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|Contexts and Comparisons||Chapter 6 - 17th & 18th Century Works|
The scientific and intellectual advances of the Enlightenment led many to boast that humanity had irrevocably been set on a road that would lead inevitably toward greater and greater progress. This view, espoused by those who self-consciously thought of themselves as the Moderns, was challenged by the so-called Ancients, who discounted such "progress" as mere technology. The Ancients, who tended to be humanists rather than scientists, thought that in the truly important areas of life, abilities had declined. Rather than prophesy a glorious future, they looked to the world of classical antiquity for sustenance.
The rebirth of classicism in the Renaissance, spurred by the fall of Constantinople in 1453 and the subsequent growing acquaintance with Greek literature in the original language (see Chapter 5, Historical Background), inspired the Ancients. By and large, however, they took Rome as their primary model, especially after the excavations of Herculaneum, systematically undertaken in 1738, and of Pompeii, beginning in 1748, which revealed the splendor of these ancient Roman cities buried intact under lava when Mt. Vesuvius erupted.
Starting in the Renaissance, young gentlemen completed their educations by taking what became known as the Grand Tour. Generally this meant that wealthy French, English, and German travelers went south, looking for natural beauties in foreign landscapes and cultural sophistication in foreign towns. Switzerland and Italy were their prime destinations, where more and more fledgling writers and artists had first-hand contact with the monuments that the conquering Romans had left behind. The resulting taste for classical proportions in art and architecture complemented the admiration for Republican values that these gentlemen had formed when they studied Roman history at home. Neoclassicism made an indelible mark, for example, on the founders of the United States, whose view of government owes much to the Roman ideal and is mirrored across this country in post offices, railroad stations, and a host of other public buildings that imitate the architecture of ancient Rome. While serving as the American Minister to France, Thomas Jefferson saw and admired classical architecture in areas of Southern France that the ancient Romans had colonized. When he returned to the United States, he modeled the Virginia state capitol on one of these Roman temples and set a style that dominates institutional building to this day.(1)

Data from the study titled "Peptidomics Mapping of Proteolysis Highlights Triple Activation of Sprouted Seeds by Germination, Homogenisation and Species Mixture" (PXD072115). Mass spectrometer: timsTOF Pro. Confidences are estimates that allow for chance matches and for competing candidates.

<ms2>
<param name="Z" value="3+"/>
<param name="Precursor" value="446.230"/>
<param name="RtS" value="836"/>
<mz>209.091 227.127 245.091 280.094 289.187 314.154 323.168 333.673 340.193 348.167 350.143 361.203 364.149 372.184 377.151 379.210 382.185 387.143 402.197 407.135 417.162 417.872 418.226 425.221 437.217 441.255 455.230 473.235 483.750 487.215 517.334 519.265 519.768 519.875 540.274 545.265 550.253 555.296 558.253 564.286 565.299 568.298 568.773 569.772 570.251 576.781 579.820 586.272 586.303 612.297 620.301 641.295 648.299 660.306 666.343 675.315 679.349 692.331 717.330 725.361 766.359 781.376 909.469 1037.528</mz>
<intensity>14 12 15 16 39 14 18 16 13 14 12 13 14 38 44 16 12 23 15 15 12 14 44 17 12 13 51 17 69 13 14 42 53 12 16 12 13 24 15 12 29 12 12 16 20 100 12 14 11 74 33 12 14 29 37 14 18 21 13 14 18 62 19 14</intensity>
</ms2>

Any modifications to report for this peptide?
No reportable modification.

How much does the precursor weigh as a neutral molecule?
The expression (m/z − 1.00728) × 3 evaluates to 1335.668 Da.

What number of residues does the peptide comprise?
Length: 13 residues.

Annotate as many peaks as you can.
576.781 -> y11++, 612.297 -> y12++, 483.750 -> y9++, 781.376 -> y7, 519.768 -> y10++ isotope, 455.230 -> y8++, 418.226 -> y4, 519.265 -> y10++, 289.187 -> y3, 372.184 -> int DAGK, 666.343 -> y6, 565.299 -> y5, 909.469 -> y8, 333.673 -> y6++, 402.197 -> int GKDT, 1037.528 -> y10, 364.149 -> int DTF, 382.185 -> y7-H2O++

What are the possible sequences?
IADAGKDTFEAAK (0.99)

Other factors beyond direct exposure to classical models made classicism popular in the eighteenth century. The tendency of classical art to generalize, normalize, and idealize proved congenial, for examples, to the era's visual artists. Preserving personal likenesses signifies an interest in the worth of individuals that had been steadily growing in Western Europe from the twelfth century on, and in the early modern period that interest reached a high point, yielding one of the great ages of portraiture in the West. Yet the most successful artists were those who could capture personality on canvas or in marble at the same time as they obligingly regularized features. Wealthy patrons, who naturally preferred to look as noble as possible in their portraits, appreciated having their physical deformities smoothed over by tactful neoclassical artists.(2)
Theoretical rather than tactical concerns led the writers of the period to avoid overparticularizing details. The wise Imlac in Samuel Johnson's philosophic tale, The History of Rasselas, Prince of Abissinia (1759) offers the classic statement of this classical belief: "The business of a poet . . . is to examine, not the individual, but the species; to remark general properties and large appearances. He does not number the streaks of the tulip, or describe the different shades in the verdure of the forest" (Chapter 10). The neoclassical playwrights, discussed below, consciously adhered to classical literary theory, preferring to portray characters as types rather than as specific individuals.